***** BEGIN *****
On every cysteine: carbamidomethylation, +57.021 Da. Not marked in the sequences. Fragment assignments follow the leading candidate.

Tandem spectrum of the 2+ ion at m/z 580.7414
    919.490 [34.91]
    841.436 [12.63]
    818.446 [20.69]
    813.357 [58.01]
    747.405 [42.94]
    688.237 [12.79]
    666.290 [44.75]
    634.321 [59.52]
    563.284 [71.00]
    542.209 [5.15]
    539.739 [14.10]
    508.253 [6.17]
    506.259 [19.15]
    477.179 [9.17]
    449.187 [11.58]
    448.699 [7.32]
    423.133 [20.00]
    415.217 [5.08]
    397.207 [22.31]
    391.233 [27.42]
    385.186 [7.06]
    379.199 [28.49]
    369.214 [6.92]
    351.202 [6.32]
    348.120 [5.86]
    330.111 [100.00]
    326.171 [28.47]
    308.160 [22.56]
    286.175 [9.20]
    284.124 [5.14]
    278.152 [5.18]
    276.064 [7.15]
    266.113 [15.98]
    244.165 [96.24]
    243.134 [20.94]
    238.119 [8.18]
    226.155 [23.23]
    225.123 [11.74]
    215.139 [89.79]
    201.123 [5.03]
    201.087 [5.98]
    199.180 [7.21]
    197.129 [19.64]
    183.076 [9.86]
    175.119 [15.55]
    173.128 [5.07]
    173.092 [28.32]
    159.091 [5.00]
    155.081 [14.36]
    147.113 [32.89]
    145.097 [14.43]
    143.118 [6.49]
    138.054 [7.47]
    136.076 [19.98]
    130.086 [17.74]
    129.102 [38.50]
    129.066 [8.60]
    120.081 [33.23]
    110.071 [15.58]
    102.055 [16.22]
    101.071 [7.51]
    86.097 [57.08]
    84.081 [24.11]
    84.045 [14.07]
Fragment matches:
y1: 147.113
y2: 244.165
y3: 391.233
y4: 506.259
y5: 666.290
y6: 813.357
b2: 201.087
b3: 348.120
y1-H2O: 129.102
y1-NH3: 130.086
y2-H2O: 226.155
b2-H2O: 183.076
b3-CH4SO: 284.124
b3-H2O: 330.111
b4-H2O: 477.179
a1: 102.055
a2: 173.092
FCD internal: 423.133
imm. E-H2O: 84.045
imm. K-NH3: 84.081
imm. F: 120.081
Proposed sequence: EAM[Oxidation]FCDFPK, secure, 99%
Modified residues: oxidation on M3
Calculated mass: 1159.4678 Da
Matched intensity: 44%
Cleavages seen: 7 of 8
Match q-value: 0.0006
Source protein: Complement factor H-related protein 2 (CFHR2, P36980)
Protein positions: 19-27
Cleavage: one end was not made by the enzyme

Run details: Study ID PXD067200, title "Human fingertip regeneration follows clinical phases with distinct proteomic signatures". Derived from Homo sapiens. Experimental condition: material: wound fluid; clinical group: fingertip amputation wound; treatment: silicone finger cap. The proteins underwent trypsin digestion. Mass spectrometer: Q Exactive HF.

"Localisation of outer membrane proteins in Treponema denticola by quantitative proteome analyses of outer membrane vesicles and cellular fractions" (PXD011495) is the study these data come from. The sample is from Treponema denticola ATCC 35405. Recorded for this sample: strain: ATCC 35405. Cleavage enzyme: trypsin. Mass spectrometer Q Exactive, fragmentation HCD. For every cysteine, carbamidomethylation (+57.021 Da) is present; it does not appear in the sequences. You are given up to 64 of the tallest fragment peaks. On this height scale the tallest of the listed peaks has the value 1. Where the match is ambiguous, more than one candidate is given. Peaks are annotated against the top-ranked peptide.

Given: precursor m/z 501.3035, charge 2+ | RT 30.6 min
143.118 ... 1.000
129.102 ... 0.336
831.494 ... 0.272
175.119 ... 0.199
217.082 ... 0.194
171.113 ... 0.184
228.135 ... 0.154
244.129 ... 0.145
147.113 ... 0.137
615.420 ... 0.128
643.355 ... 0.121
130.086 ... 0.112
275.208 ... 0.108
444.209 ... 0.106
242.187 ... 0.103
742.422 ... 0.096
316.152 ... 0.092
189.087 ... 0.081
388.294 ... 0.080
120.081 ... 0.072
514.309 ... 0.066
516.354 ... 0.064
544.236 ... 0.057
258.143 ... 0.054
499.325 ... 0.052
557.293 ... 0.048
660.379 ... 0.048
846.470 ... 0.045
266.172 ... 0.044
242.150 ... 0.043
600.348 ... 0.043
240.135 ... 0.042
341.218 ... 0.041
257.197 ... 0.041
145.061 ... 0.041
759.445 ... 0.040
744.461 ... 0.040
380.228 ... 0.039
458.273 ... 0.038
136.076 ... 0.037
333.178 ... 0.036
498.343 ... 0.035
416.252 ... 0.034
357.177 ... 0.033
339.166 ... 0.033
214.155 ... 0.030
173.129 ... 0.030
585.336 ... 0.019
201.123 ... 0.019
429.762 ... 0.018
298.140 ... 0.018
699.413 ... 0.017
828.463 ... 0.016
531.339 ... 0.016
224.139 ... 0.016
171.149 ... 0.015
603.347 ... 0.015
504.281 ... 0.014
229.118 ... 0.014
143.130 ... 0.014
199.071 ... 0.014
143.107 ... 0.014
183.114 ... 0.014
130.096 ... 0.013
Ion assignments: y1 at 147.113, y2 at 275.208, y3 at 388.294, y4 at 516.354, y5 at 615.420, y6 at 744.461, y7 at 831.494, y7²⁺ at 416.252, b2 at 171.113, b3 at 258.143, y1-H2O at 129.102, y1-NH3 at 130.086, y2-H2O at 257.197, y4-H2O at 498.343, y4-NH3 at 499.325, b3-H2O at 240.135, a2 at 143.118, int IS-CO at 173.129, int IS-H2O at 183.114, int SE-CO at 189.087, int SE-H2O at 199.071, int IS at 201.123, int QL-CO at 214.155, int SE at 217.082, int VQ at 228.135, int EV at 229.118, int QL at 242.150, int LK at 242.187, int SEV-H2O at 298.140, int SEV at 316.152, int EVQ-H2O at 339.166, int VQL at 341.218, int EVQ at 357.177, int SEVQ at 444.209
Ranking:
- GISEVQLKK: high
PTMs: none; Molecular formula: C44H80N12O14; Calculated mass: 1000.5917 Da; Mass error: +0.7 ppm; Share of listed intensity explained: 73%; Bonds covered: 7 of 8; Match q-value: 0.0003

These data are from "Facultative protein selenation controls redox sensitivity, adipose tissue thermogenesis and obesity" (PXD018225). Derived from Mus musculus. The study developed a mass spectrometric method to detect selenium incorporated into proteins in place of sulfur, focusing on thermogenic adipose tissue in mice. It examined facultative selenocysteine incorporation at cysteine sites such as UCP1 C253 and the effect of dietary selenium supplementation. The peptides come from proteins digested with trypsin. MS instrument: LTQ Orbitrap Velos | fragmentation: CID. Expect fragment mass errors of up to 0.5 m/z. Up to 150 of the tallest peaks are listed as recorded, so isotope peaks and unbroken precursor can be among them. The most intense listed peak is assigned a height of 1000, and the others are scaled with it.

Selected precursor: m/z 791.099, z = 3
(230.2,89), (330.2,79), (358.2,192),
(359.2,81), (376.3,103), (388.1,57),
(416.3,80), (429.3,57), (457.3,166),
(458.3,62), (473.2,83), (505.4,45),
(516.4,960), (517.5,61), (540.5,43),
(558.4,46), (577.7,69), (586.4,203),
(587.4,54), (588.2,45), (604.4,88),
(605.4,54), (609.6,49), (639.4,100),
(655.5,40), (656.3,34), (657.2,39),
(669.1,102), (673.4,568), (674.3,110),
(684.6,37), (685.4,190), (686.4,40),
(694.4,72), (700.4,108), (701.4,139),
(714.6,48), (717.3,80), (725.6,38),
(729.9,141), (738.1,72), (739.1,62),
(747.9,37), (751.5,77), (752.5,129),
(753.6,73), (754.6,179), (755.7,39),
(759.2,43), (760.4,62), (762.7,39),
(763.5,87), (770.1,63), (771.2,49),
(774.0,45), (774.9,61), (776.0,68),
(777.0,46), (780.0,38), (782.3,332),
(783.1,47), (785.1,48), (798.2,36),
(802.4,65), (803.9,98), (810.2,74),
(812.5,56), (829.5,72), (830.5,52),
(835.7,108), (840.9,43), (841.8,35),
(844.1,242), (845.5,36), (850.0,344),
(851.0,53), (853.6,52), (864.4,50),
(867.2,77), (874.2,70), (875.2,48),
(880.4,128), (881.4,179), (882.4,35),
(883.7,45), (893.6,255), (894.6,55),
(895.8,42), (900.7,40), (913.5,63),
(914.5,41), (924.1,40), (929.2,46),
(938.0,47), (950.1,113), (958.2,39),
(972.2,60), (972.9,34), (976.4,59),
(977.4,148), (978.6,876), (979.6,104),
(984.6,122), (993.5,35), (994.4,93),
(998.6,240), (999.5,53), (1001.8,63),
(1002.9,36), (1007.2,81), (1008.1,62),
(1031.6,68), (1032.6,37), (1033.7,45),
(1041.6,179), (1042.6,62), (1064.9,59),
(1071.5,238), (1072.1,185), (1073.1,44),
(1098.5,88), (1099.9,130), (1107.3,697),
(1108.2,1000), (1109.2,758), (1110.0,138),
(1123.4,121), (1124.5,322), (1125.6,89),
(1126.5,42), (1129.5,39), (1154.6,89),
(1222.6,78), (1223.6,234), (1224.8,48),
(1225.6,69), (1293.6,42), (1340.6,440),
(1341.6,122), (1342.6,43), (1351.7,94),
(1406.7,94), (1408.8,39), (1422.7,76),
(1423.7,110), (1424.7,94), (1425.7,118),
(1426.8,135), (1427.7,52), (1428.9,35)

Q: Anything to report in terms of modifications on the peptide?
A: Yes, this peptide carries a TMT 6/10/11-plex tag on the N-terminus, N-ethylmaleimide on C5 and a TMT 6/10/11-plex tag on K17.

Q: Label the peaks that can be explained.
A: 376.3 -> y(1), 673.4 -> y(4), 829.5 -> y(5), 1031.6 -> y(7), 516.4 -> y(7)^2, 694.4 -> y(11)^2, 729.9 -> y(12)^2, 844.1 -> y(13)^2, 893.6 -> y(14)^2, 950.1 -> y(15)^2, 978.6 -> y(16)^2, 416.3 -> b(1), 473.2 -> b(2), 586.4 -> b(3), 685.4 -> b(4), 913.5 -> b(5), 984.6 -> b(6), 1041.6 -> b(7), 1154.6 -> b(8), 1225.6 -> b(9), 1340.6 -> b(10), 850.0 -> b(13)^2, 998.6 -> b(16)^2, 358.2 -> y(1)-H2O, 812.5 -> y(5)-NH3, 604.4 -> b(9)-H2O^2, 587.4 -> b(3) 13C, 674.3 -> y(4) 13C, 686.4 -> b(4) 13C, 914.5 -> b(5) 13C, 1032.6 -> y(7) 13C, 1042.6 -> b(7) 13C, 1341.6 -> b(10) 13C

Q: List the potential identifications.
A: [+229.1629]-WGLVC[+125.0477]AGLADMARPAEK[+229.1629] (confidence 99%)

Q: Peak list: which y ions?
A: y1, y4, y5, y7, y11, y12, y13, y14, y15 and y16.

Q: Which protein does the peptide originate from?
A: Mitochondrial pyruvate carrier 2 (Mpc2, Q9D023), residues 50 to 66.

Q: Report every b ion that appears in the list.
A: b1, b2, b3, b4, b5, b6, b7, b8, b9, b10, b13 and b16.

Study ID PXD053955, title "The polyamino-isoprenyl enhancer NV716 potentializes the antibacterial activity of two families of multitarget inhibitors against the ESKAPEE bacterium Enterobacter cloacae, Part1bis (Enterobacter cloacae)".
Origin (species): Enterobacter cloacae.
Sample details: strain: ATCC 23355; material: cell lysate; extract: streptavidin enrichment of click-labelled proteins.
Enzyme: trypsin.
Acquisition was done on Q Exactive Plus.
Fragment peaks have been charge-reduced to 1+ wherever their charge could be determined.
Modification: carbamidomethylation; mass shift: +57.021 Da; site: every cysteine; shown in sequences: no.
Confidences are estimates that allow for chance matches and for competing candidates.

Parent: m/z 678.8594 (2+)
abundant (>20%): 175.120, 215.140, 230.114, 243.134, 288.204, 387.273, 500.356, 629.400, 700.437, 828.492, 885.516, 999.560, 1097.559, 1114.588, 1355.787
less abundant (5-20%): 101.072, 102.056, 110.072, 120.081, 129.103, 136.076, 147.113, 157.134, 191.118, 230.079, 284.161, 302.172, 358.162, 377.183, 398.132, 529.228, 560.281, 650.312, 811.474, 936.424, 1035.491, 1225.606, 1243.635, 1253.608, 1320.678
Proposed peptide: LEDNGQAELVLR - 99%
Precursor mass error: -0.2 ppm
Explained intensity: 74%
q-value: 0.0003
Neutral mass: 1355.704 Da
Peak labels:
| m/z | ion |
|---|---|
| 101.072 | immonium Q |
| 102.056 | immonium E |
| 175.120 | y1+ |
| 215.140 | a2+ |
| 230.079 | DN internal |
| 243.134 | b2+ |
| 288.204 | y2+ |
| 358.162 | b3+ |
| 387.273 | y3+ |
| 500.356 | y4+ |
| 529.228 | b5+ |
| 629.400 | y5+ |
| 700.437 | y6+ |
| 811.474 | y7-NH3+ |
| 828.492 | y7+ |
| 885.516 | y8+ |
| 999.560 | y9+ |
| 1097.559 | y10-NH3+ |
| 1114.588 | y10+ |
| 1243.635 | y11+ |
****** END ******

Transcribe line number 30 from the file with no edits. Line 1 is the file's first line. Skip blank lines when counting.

    308.160 [22.56]